This is the Tyrone Crawford the Dallas Cowboys signed up for when they drafted him in the third round in 2012. The Cowboys are now rolling after Sunday night’s 29-23 overtime victory against Philadelphia, and the table is set for the former Boise State star to be a defensive centerpiece. Crawford logged a career-high six tackles and season-high 1.5 sacks in the win, adding a fumble recovery to help spur Dallas’ fourth-quarter rally. The guy the Cowboys have always wanted to be a centerpiece, former Bronco Orlando Scandrick, finally returned from nearly a month’s worth of hamstring problems to contribute three tackles, including a big sack of Eagles rookie phenom Carson Wentz in the final minute of regulation.

More weekend catch-up—former Boise State star Graham DeLaet was one shot off the lead entering the final round Sanderson Farms Championship, seeking his first PGA Tour win in Jackson, MS. But it was one of those Sundays for DeLaet, who shot an even-par 72 and finished in a tie for eighth. He was three-under at the turn and took the lead before a double-bogey on No. 11 and a bogey on 12. Still, it equaled his best result since last March, and it was worth $121,800. Fellow former Bronco Troy Merritt was solid through the weekend, tying for 11th and making $96,600.

As a drama-filled Game 6 of the World Series approaches tonight in Cleveland, here’s a “Did you know?” for you. Did you know that Cubs manager Joe Maddon once spent some quality time wearing a Boise Hawks uniform? Maddon was a roving minor league hitting instructor in the Angels organization from 1987-93 and was assigned to the Hawks for a period of time in 1990, the season the club won its first divisional championship. Maddon coached first base while he was here, and he was in the middle of the only brawl I’ve ever seen at Memorial Stadium (helping break it up, I trust). I recall Hawks first baseman J.R. Phillips, a future major leaguer, emerging with a bloodied nose. Maddon also managed at Idaho Falls in the Pioneer League. He seems very mellow these days, even during this historic, uber-intense Series.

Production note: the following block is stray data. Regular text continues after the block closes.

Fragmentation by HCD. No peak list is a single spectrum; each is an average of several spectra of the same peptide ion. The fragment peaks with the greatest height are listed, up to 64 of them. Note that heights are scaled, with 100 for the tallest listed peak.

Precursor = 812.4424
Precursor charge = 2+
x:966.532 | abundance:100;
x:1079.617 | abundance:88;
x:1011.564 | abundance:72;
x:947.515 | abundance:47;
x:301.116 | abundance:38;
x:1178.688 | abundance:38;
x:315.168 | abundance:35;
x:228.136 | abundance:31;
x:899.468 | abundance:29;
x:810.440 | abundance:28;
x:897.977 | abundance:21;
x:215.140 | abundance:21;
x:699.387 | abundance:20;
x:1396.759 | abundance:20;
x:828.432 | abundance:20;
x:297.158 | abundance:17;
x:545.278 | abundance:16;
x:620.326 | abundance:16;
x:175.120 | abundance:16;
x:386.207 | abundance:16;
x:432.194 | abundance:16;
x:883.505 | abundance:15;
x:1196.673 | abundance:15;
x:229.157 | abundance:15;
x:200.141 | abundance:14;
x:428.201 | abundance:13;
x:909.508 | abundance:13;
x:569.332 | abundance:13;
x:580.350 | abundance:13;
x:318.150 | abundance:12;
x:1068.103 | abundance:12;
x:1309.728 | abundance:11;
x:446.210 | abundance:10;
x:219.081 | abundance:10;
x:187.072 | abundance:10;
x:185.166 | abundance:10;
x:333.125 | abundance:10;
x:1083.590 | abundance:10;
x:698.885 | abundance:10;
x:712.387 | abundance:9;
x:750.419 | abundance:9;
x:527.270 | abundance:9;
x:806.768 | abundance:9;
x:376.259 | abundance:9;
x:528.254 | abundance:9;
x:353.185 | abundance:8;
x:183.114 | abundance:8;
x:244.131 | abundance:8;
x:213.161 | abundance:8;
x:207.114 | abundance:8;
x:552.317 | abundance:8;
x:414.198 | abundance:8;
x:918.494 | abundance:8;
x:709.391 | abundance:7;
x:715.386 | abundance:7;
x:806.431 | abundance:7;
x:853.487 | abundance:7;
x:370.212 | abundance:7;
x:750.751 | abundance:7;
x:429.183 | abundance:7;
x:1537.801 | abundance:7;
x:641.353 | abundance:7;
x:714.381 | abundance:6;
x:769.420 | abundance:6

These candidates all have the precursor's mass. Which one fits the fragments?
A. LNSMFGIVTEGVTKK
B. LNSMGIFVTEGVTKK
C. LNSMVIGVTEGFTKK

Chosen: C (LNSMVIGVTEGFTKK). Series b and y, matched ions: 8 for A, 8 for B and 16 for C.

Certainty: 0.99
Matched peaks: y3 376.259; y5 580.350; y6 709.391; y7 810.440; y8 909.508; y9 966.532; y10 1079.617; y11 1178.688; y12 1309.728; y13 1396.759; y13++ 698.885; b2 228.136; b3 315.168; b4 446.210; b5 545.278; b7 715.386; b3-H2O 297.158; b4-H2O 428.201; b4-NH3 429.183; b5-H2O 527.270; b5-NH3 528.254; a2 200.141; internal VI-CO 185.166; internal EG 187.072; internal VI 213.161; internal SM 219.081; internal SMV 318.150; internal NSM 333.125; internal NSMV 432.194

On the hoops front, College of Idaho is tonight’s exhibition foe for Pac-12 power Arizona in Tucson. The Wildcats came in at No. 10 yesterday in the AP Preseason Poll. Regardless of what happens in the McHale Center, the Coyotes will come home with some invaluable experience. And former Boise State guard Montigo Alford will give it a shot in the D-League after being drafted in the fourth round Sunday by the Reno Bighorns. Alford averaged 4.1 points per game as a senior last season for the Broncos. The challenge in making the Reno roster would be his height at the pro level (5-9); the plus would be his craftiness.

It’s win-or-go-home time for the Boise State women’s soccer team, which qualified as the sixth and final seed last week in the Mountain West Tournament. The Broncos play tonight in San Diego against third-seeded host San Diego State. Three Boise State standouts were honored by the conference yesterday, highlighted by true freshman Raimee Sherle out of Rocky Mountain, named the MW Newcomer of the Year. Sherle was also first-team All-Mountain West, joined by Bronco goalkeeper Janelle Flores. Mikayla Schachtell earned a spot on the MW all-newcomer team.

This Day In Sports…November 1, 1996, 20 years ago today:

Four weeks after an exhibition game in the BSU Pavilion, Shaquille O’Neal makes his official debut with the L.A. Lakers in a 96-82 win over Phoenix. O’Neal scored 23 points and pulled down 14 rebounds. He had been with the Orlando Magic since entering the NBA in 1992, seven months after his final collegiate game—an LSU loss to Indiana at the Pavilion in the NCAA Tournament.

(Tom Scott hosts the Scott Slant segment Sunday nights at 10:30PM on KTVB’s Sunday Sports Extra and anchors five sports segments each weekday on 93.1 The Ticket. He also served as color commentator on KTVB’s telecasts of Boise State football for 14 seasons.)